The importance of user communities in the innovation process continues to grow as companies search for new uses for their products. This change fits in with our modern world's evolution towards an open and digital era.
The first step in this direction came from internal "expert" user panels. Then innovation was opened up through collaboration with other organizations. Now, more and more companies are learning to capitalize on user communities to innovate. These communities are external to the company and spring up spontaneously. "They represent an important source of ideas in our evermore digital world where consumers move quickly and share their opinions instantaneously." says Vincent Mangematin, Director of Research and a professor at Grenoble Ecole de Management. The challenge is knowing how to guide these communities to implement co-creation and achieve real results.
Accept a loss of control
The key to success is to be found in a company's willingness to accept its inability to control all aspects of the innovation process. "Allowing users to create and give feedback forces companies to change their R&D strategy. Trying to control what users create is pointless as it will only sterilize their innovative capacity." highlights Mangematin.
Find new uses for existing products
Innovation has transformed from a process based purely on the innovation of objects, to one which creates new uses. It's not just about offering new products, but also new services for these products. "The health sector, for example, is in the middle of a revolution. Companies that meet the needs of healthy people who want to stay healthy are the companies that will win out on the e-health market. This will particularly impact insurance companies who can position themselves with offers related to prevention. They can earn market shares by offering services that accompany consumers in the management of their health in addition to traditional insurance contracts." adds the professor.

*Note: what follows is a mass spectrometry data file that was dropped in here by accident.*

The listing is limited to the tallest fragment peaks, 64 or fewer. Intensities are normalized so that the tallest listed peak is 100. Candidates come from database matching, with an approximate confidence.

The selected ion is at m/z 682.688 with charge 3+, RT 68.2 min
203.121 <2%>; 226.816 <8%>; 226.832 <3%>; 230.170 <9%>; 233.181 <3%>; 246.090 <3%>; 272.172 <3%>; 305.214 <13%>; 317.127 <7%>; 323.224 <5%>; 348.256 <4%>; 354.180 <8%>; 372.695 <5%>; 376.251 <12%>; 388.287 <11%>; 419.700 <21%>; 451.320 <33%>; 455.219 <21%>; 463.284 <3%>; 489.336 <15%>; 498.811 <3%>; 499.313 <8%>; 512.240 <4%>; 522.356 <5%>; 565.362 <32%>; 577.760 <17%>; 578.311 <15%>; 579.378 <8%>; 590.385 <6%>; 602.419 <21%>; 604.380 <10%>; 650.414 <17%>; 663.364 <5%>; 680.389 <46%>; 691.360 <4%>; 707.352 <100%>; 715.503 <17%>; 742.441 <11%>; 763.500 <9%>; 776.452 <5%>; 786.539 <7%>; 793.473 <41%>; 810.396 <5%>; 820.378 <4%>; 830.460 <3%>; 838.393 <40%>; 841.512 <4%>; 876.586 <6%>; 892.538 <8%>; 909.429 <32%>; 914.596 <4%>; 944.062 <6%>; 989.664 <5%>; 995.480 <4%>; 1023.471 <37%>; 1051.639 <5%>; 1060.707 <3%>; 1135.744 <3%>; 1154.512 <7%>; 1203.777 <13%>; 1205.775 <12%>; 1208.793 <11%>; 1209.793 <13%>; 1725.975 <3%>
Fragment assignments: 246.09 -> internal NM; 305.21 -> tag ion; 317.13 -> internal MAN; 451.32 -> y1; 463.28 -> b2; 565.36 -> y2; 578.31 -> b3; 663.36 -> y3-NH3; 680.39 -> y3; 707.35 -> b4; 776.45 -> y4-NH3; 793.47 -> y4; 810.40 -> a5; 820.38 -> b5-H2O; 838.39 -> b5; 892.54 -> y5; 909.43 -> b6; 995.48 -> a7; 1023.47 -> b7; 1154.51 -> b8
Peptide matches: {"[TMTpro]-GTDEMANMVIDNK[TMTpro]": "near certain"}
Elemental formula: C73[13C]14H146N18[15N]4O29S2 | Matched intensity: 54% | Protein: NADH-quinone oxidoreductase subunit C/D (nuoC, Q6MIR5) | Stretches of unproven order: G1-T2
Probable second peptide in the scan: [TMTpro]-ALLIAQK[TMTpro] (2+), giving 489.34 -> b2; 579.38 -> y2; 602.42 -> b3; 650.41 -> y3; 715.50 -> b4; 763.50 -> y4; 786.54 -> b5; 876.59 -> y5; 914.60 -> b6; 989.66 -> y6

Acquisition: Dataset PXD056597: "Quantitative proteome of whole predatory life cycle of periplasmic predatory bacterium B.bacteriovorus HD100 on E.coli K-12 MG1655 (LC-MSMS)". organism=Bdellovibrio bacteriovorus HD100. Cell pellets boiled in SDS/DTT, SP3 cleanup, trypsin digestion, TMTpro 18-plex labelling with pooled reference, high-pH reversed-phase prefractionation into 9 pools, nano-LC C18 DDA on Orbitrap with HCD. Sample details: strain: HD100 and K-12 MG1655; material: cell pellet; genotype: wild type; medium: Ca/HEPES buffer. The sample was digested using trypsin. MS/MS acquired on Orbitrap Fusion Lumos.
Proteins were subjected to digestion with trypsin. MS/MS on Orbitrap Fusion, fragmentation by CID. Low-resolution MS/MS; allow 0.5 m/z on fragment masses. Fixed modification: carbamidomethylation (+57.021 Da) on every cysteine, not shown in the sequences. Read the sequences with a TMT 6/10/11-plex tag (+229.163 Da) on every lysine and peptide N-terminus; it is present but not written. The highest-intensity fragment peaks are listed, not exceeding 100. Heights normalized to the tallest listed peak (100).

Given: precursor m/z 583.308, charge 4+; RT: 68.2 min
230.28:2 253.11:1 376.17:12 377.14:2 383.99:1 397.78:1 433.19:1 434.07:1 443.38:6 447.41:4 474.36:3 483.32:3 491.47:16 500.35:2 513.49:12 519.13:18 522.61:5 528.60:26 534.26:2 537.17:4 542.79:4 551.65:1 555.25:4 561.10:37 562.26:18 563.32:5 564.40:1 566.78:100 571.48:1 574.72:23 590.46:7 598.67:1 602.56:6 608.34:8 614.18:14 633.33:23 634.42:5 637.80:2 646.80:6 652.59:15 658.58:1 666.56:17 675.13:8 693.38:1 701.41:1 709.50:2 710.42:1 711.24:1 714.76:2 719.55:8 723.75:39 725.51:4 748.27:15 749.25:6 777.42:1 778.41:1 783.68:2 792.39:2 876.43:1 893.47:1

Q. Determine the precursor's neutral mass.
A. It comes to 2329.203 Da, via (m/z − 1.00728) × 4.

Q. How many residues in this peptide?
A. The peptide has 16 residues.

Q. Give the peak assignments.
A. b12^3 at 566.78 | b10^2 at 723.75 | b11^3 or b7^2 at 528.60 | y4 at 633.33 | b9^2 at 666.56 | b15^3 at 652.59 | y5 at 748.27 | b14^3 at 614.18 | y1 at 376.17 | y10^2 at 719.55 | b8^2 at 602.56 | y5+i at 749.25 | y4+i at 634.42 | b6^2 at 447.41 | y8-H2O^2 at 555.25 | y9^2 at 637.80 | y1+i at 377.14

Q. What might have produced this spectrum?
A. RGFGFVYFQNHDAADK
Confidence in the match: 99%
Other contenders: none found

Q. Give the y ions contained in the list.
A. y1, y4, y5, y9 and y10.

Be ready to change your business model
This evolution is leading to new business models. Trackmania is an example of this mutation according to Mangematin. The company, created in 2003, went from providing a PC car racing game to being an online multiplayer game. Trackmania is currently focused on developing tools for its user community and monetizes its game primarily by selling advertisements for car races. Co-creation with user communities is a change that will impact all companies. The question is who will capitalize on these communities for innovation and avoid being "Uberized" by eager newcomers.